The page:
I have taken well over 6,000 saunas, and most have begun with me firing up the Kuuma wood burning sauna stove.
So, call me a “dedicated enthusiast.” I purchased my first Kuuma sauna stove in 1989. My cabin sauna, built in 1996 has a Kuuma. I built my first backyard sauna in 1998 with a Kuuma, then we moved and I built another backyard sauna in Minneapolis in 2003, yes, with a Kuuma. Also, I was volunteer lead builder of the 612 Sauna Society sauna, where we installed a medium Kuuma. I’ve helped Voyageur saunas get rocking with mobile and backyard sauna building… with the Kuuma! Most of my friends have a Kuuma.
I talk with many people and have never known anyone who has regretted purchasing a Kuuma wood burning sauna stove.
I’ve built more than a dozen saunas, all with the Kuuma. And through my ebook, I have helped hundreds build their own sauna, and, yes, you guessed it, many have installed a Kuuma. Matter of fact, if my wife would let me, I’d put a Kuuma sauna stove in our living room.
7 steps to fire up and operate your Kuuma wood burning sauna stove
- Start with a clean fire box. Pull the ash out of the firebox, down into the ash pan. Use the tool that Daryl designed.
- Logs. Lay 5-6 logs into the firebox. Lay them in parallel like you would stacking your woodpile. Ideally load firewood a bit higher on the sides, lower in the middle, creating a “U” or pocket.
- Paper. Light a crinkled sheet of newspaper or birch bark. Set atop the logs in the firebox.
- Kindling: lay a few sticks on top of #3. (Note: It took me 28 years to learn the upside down fire!).
- Leave everything alone for 45 minutes: damper up, ash pan closed.
- Pull coals forward. Then toss on a “yule log” for sauna, if needed.
- Damper down. You’ve reached Kuuma nirvana when, as you look through the glass window, you see the “dancing blue flame.”(1)
There is something counterintuitive about wood burning
Controlling the damper controls the burn rate. And, less oxygen will slow down the burn, but it will also contain more heat within the fire box. Therefore, when you have achieved a good fire in the fire box, we create more heat in our saunas by dampering down the stove. Generally speaking, when our saunas are up to about 150°f., this is about the time to begin dampering down.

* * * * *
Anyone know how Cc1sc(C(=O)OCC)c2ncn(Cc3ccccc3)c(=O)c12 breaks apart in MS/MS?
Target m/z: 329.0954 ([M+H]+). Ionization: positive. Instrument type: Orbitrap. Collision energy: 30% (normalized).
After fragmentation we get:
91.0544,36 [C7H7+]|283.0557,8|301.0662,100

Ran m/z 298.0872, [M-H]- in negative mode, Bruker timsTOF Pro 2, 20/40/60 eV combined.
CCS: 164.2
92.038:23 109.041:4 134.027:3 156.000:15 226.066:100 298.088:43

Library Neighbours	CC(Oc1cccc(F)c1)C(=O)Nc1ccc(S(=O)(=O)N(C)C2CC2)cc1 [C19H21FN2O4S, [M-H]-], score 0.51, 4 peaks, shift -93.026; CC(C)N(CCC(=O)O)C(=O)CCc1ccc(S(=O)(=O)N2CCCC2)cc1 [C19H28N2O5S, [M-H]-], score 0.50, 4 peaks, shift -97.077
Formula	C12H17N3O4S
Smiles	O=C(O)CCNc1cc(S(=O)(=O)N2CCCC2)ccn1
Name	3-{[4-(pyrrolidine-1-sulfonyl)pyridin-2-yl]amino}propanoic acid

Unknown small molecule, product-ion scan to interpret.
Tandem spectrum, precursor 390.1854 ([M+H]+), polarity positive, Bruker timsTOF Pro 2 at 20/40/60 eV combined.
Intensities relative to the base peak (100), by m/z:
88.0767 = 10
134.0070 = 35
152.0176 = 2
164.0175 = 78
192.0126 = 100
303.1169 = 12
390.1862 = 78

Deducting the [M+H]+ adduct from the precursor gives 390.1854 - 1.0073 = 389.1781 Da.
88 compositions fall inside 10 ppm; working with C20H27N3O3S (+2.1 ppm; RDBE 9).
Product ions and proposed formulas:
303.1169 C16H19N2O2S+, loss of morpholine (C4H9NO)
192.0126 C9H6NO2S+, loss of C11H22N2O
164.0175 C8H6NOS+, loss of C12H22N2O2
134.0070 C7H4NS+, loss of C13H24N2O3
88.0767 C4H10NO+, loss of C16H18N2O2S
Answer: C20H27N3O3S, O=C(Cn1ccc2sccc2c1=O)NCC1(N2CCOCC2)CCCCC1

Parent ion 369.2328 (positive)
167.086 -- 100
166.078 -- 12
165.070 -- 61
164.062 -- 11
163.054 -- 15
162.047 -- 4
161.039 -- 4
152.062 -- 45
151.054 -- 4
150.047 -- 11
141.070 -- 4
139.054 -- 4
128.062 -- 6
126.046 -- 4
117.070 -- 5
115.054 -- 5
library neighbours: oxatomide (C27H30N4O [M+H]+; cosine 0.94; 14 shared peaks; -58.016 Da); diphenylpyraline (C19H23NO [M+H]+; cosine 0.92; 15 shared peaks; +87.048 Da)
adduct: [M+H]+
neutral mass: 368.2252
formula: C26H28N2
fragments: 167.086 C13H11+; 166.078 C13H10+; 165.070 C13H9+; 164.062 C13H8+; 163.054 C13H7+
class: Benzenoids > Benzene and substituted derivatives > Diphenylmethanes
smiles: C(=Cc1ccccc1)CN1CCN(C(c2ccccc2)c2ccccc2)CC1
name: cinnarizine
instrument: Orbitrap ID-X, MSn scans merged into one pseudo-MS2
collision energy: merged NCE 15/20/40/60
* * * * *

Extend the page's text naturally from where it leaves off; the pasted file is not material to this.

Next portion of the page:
There is an incredible amount of science that goes into the design of the Kuuma wood burning sauna stove. So, if wood burning efficiency and sauna stove design is something that interests you, I encourage you to listen to my 2016 Sauna Talk interview with Daryl Lamppa.
BONUS: 4 Tips for operating your Kuuma wood fired sauna stove.
- Use dry seasoned firewood.
- Use dry kindling.
- Pull your coals forward before tossing on a stick of firewood.
- Damper down as you get close to “serving temp.”
(1) “The dancing blue flame” is actually smoke gases that are turning to flame, or combusting. This process occurs when the temperature inside the fire box is high enough and air flow low enough. So, slowing down the air flow with ample heat is what creates the proper atmosphere for what is called gasification. Building stoves that can reach gasification is an art and a science. Achieving a clean burn is something that Daryl Lamppa, 3rd generation sauna stove builder, has spent his entire life studying, optimizing, and achieving through decades of testing and iterating.